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BREAKDOWN BEHIND BARS / Turbulent Times in L.A. County

Sheriff Houses Inmate Overflow in Tents

Justice: Arizona lawman has become folk hero. Critics raise issues of medical care, use of force.


PHOENIX — "Hey Sheriff Joe, a little bit of coffee'd be nice," an inmate suggests.

Maricopa County Sheriff Joe Arpaio barely stops to answer. Bustling through a row of bunk beds in one of the notorious jail-tents he erected here, the man who describes himself as "America's toughest sheriff" tosses the inmate a look of part-confusion, part-disgust.

"Caw-fee?" he says, the word sounding foreign to him. End of discussion.

Grabbing the flap of the Army surplus tent, the sheriff exits the makeshift jail cell in favor of Arizona's bright morning sun. "I don't need to explain anything to them," he says.

Forget the Bastille. With jails in Los Angeles and dozens of other communities around the country facing unprecedented shortages of beds, Arpaio's "Tent City" solution has become a modern-day symbol of the "make 'em miserable" school of jailing.


Inmates and civil libertarians loathe him. Some jailers around the country watch him with guarded fascination. And Arpaio himself soaks it all in like the desert heat, posting a mock "Vacancy" sign outside the facility and vowing to erect tents from Phoenix to Mexico if it means keeping criminals in jail.

"He's become something of a folk hero," said Jenny Gainsborough, public policy coordinator for the National Prison Project in Washington. "He makes all this noise about how he's tough on crime, and he's doing this for the honest God-fearing American taxpayer. . . . But it does very little to deter crime. It's a distraction."

Don't try telling Sheriff Joe.

A master of the sound bite who has just published an autobiography, Arpaio derides officials in Los Angeles and elsewhere for releasing prisoners before their sentences are up to stem overcrowding. And he scoffs at an approach to jailing that he believes has become commonplace: coddling inmates in the name of civil liberties and rehabilitation.

"Inmates run the jails," he said in a recent interview at the jail-tent complex he set up nearly three years ago. "Everybody says, 'aw, treat 'em nice.' But my attitude is: They're gonna hate this place so much they'll never come back. That's rehabilitation, isn't it?"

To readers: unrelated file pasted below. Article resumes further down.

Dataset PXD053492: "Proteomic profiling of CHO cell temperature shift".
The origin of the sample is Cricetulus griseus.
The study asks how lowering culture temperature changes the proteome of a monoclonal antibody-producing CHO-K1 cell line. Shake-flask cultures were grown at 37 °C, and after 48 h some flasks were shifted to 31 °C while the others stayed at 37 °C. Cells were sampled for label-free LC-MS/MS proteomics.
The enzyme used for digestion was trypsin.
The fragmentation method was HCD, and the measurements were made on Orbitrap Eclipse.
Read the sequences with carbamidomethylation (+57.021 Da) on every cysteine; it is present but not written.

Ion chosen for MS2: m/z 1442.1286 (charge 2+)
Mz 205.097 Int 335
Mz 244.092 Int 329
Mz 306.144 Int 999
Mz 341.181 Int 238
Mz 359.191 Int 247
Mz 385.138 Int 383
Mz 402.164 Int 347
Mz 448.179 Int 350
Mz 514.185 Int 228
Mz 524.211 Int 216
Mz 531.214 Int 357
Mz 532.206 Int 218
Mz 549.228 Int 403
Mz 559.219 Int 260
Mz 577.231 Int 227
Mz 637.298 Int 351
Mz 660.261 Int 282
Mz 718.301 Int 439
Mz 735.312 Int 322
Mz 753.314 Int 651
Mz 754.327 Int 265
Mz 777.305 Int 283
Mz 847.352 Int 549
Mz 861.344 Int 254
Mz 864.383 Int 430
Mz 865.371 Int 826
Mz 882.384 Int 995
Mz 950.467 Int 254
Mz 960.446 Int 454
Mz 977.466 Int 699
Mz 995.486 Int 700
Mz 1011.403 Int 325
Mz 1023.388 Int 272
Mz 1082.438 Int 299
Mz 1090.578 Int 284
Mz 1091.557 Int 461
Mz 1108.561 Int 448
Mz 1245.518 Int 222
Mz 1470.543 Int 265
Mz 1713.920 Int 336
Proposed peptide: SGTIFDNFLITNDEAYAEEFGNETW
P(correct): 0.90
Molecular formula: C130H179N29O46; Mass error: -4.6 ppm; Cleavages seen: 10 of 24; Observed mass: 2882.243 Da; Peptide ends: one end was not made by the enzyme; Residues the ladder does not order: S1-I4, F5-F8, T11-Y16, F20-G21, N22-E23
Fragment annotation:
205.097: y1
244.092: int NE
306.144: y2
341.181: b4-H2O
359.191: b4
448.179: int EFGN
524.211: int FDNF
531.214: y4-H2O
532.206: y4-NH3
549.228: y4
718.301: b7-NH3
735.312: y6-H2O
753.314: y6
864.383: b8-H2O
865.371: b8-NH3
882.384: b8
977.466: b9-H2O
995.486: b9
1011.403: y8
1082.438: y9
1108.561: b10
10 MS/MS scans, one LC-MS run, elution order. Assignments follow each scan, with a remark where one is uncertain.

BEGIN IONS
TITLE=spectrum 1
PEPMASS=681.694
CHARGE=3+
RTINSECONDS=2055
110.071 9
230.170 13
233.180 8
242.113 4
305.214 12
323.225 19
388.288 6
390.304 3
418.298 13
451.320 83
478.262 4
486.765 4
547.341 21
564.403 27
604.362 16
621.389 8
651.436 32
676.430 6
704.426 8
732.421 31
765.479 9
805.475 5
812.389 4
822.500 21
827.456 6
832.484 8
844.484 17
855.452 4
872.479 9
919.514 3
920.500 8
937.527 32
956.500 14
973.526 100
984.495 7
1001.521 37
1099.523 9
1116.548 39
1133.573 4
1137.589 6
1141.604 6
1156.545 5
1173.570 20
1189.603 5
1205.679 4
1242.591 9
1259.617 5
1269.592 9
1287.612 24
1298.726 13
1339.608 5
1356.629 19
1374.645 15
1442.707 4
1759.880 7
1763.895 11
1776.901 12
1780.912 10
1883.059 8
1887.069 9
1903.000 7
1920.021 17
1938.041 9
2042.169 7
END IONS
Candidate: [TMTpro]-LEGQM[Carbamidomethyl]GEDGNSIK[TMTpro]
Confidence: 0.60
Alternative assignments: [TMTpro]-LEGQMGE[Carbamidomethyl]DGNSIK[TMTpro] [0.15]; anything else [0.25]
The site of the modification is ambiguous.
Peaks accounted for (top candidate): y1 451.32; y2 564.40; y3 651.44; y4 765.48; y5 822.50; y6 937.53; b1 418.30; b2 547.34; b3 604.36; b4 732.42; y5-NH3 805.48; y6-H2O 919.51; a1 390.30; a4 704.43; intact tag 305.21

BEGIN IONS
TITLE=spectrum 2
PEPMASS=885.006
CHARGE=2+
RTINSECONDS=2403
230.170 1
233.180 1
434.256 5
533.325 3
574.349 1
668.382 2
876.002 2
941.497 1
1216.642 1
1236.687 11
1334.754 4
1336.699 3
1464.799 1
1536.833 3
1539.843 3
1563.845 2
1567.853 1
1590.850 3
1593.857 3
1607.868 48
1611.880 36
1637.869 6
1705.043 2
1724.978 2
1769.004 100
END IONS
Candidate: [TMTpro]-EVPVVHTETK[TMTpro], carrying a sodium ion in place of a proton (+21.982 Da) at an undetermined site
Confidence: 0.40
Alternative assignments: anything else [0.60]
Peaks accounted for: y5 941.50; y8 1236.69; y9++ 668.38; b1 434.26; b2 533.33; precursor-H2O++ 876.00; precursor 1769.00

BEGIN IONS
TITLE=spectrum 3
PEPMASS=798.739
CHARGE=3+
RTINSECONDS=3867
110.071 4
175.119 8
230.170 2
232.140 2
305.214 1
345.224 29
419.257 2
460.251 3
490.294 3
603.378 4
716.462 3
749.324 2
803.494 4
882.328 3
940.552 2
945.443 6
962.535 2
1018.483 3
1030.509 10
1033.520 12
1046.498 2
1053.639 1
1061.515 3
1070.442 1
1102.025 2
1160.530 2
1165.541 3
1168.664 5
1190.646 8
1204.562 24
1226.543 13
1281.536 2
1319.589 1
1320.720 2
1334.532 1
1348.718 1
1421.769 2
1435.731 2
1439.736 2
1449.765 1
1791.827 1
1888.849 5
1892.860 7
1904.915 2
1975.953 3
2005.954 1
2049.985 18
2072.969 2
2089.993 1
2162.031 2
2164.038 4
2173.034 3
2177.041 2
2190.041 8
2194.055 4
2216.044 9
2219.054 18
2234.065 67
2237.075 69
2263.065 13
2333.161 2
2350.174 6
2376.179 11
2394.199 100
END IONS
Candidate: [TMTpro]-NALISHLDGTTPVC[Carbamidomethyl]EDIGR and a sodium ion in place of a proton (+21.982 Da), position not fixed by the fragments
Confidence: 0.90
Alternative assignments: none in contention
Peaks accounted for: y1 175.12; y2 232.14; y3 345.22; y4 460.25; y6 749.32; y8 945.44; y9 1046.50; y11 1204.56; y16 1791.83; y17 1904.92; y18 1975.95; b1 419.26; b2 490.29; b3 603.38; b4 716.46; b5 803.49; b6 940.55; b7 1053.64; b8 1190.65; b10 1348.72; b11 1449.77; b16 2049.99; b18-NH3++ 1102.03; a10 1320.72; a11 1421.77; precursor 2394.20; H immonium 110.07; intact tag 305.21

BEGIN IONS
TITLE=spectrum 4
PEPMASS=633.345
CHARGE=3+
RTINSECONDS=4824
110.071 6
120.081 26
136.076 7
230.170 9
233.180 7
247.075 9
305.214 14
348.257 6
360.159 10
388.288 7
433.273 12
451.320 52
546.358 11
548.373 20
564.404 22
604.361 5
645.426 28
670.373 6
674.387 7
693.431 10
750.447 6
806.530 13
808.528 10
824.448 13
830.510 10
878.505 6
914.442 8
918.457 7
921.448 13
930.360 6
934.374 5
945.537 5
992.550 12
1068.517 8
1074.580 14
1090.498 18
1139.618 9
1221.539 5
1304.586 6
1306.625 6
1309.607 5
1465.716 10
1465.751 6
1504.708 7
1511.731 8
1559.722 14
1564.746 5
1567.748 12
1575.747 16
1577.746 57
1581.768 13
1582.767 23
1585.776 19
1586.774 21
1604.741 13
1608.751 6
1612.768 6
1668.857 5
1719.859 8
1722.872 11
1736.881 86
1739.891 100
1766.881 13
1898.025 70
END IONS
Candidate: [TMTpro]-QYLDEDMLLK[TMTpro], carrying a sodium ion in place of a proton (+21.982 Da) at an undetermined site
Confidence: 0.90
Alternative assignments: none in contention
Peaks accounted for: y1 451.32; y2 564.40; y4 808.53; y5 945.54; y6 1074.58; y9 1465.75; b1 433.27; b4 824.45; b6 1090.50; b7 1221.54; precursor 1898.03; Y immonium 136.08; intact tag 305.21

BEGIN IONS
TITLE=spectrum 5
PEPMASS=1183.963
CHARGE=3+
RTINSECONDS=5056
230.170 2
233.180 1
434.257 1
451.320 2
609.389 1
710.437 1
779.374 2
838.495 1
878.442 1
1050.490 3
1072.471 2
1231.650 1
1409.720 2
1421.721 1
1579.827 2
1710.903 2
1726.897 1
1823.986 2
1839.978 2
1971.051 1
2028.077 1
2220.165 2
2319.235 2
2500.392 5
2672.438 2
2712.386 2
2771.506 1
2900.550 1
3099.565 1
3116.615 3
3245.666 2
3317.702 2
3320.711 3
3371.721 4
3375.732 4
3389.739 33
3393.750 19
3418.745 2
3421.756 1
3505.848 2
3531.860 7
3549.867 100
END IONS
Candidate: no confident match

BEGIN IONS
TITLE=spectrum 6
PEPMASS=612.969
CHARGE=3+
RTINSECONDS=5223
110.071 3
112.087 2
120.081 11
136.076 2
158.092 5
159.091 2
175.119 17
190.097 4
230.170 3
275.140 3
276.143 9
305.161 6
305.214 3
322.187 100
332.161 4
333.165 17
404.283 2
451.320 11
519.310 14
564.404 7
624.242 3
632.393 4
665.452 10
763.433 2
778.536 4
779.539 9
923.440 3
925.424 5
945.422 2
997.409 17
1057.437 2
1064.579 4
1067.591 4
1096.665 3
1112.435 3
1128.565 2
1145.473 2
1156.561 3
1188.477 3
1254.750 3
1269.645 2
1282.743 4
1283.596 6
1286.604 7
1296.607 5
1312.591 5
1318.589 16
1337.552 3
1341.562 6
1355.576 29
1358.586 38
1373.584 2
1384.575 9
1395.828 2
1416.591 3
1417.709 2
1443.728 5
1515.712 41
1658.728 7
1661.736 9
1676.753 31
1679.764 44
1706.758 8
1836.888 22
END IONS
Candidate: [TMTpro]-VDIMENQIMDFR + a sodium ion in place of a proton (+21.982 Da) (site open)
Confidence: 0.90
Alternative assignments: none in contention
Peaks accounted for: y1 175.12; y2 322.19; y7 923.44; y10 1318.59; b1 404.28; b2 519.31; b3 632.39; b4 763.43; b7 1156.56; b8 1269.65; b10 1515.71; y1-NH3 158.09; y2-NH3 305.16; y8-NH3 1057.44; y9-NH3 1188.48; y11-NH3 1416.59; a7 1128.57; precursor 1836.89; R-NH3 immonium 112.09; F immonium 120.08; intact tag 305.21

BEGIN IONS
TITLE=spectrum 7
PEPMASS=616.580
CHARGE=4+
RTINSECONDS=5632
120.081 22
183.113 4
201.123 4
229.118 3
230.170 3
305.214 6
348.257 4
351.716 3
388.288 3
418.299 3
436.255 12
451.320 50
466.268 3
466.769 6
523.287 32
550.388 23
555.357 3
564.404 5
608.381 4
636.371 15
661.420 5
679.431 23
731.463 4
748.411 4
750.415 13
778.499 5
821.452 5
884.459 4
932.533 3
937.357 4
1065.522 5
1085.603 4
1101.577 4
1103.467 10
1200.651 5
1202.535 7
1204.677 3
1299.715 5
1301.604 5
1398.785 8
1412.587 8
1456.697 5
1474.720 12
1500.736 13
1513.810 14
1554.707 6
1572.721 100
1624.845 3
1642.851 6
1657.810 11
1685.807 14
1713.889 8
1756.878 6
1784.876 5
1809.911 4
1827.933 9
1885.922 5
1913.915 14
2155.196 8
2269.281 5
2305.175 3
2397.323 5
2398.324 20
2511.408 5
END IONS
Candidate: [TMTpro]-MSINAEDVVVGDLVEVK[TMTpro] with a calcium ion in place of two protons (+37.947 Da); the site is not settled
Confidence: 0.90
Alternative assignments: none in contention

In Phoenix, rehabilitation means:

As many as a thousand inmates sleep nightly in surplus tents, sweating out 110-degree temperatures during the summer and plugging holes with toothpaste during the rains. ("If our soldiers could survive in tents in Kuwait, why can't these guys?" Arpaio demands.)

The lunch bologna--part of a food expenditure that Arpaio grudgingly saw rise from 30 cents to 35 cents a day for each inmate--reputedly comes in an infamous shade of green. ("Even if it isn't," the sheriff says, "I want them to think it is.")

Coffee, cigarettes and some magazines are banned, and Arpaio began airing "Old Yeller" and "Lassie" on TV before doing away with the movies altogether and replacing them with such fare as a 10-part Newt Gingrich video series. ("Cruel and unusual punishment," he quips.)

Inmates are forced to wear pink underwear so they won't swipe them. ("They hate pink"); it's such a success the department began selling the items to the public--with Arpaio's name on them.

And inmates housed at the soon-to-be expanded tent complex, unlike the county's main facilities, get no recreational areas for basketball and the like. ("What do you need a rec area for? Exercise? They get their exercise by working on the chain gang and picking fruit.")

A handful of other communities around the country also have resorted to tent housing, but none with the numbers, fanfare, or bare-bones approach of Maricopa County.

The high profile has not come without a price. Critics from some corners of Phoenix's legal and political communities are stepping up their attacks on Arpaio, and the U.S. Justice Department has opened an ongoing civil rights investigation that reportedly centers on issues of medical care, use of force, and access to lawyers at the jails.

"You don't think I'm worried about it, do you?" Arpaio says of the probe. "I think we have the best-run jail in the country. . . . No one's died."

Indeed, even some of Arpaio's critics acknowledge his tremendous popularity among a public demanding a get-tough-on-crime approach.

"He's certainly wildly popular in the community," concedes Ted Jarvi, a Tempe lawyer who represents inmates. "People delight in hearing that [inmates] have lost more civil liberties. I've quit even discussing that issue. I'm just concerned about basic human needs."


So were many of the inmates themselves one recent morning at the tent facility, as they besieged a visiting reporter with a slew of complaints about overcrowded conditions, rodents, hygiene and other problems that they say make the place unlivable.

Complained Lester Rees, a 24-year-old graffiti vandal from Mesa: "This is like the kind of prisons they had in the 18th century. Aren't we supposed to have advanced?"

But if Arpaio's intent is to discourage repeat visitors, it just might be working.

"I guarantee I won't do county time next time," one 21-year-old inmate said as he milled around his tent bunk. "I'll go straight to state prison."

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